As you could imagine, that won’t help a student all too much – in fact it might even cause the student to quit. Hopefully, they’ll quit and find a new teacher, but the thing is that the student might quit guitar altogether.




TEACHER APPROACH:
What causes a teacher to struggle with their teaching approach? …And, is there anything that a student can do to help themselves in a situation where their guitar teacher acts as though teaching is more of an inconvenience rather that something they enjoy?

The main thing that a student needs to pay a lot of attention to is their first guitar lesson. What happens at that first class will be a good indication of what’s to come in the weeks ahead.

In my first class with a new student here at Creative Guitar, I like to find out as much as I possibly can about what the student knows at that moment. And, I always like to give them handouts, including; fingerboard note layouts, chord booklets (for the basic open and first position chords).

I also like to give new students a key signatures overview, plus I like to handout a simple scales sheet, and we’ll do several basic tests together as well.

Doing those topics will go a long way to help me figure out what kind of knowledge that a student has for; scales, guitar theory, general musical concepts and rhythm.

On the second lesson, we do a technique class covering everything about general guitar sitting positions and hand posture, as well as, wrist and arm - body posture.

After that, our guitar classes will start following the general interests of the student. But, by that point in time they’ll have all of the important foundation aspects taken care of. 




CONCLUSION:
In wrapping up, let me end things off with a shortlist of 10 things that a guitar instructor should be doing for you and with you so that you’ll get the most out of the lessons.

1). First, they need to be assessing you. From the initial class, they should be like a detective. Wanting to know where you’re knowledge and skills are at.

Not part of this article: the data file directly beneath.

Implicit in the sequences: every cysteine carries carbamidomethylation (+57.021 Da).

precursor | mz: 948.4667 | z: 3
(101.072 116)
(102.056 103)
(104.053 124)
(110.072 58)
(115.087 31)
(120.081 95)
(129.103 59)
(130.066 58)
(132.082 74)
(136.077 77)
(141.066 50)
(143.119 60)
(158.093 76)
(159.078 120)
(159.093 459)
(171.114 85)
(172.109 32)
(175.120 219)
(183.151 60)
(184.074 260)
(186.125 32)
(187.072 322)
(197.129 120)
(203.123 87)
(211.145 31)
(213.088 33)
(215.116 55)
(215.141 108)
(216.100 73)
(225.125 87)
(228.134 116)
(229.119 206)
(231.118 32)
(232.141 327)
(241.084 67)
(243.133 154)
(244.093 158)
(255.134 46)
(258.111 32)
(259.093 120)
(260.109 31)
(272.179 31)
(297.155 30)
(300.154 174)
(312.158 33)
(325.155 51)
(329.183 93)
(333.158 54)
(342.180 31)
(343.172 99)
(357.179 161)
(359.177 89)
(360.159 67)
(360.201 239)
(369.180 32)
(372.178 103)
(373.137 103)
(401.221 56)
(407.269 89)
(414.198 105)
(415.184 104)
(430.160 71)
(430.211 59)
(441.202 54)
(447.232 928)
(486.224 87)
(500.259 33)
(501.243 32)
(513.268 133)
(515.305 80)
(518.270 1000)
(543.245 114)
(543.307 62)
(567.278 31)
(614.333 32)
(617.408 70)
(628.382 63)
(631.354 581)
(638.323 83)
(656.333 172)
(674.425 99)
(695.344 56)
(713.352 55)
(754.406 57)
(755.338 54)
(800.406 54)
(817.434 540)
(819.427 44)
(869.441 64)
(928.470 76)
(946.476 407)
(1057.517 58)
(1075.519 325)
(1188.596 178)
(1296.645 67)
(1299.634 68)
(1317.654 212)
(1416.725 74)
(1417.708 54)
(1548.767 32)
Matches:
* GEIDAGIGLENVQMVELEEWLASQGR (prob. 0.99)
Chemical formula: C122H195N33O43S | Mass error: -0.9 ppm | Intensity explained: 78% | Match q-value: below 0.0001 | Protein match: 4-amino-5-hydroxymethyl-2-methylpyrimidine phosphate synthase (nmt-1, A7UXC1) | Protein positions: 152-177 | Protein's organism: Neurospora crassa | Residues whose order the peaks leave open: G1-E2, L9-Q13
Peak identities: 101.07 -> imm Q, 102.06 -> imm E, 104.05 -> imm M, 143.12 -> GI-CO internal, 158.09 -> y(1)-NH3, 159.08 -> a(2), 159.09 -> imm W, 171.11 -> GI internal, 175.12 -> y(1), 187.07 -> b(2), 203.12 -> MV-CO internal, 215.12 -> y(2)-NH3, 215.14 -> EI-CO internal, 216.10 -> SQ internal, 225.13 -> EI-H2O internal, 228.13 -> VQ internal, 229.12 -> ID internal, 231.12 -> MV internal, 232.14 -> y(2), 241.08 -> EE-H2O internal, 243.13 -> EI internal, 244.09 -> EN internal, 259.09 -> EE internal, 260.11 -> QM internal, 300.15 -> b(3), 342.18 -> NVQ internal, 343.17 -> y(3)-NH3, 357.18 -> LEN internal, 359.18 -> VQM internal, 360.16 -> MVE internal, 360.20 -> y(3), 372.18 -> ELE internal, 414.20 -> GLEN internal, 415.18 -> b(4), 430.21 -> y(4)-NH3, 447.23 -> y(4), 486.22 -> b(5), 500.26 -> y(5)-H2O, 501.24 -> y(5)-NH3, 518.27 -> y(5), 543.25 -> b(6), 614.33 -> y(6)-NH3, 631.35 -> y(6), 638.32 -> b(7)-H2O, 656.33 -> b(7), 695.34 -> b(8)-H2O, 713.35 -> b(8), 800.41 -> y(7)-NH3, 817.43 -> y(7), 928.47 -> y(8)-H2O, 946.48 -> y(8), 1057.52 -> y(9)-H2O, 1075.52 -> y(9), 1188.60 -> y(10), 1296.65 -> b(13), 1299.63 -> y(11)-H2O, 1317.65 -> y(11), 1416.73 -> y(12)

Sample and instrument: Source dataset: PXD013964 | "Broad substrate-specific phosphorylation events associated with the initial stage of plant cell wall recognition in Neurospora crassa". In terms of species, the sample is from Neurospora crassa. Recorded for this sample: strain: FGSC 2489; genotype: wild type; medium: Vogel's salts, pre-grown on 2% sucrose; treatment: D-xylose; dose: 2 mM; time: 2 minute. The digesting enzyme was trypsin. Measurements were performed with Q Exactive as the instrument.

2). Second, they should be helping you with your posture and your sitting position so that it is the most comfortable.

3). The teacher needs to understand what you want to do and where your interests are at, and they should be designing a program for you.

4). Fourth is handouts. You really should be getting something on paper to go home with. And, having a recording of the lesson is also very important. That includes Jam Tracks.

5). The fifth idea is that the guitar teacher needs to teach you how to practice. Nobody is born knowing how to practice an instrument and to learn that skill is going to be critical for your success rate.

6). Sixth is all about offering you plenty of options for learning about any topic you want to study. Good teachers will be able to generally give you lot’s of suggestions for the most effective study of any topic. Whether that’s songs or practice material.

7). Next is attendance. A teacher who takes their teaching quite seriously, will hardly ever cancel on you. If the teacher is cancelling quite often, it might be best to search out a new instructor.

8). The eighth idea is organization. An organized teacher is like gold! You’ll learn material much faster and the learning curve will be much more efficient.

9). Number 9 is testing. Good teachers will tend to push you, and they will get you to perform for them in class once in awhile.

10). Finally, number ten is inspiration. Good teachers tend to be quite inspiring people who are well-read. They have interesting stories, friendly personalities and they will often have a great knowledge base for; music, musicians and for other areas like guitar history.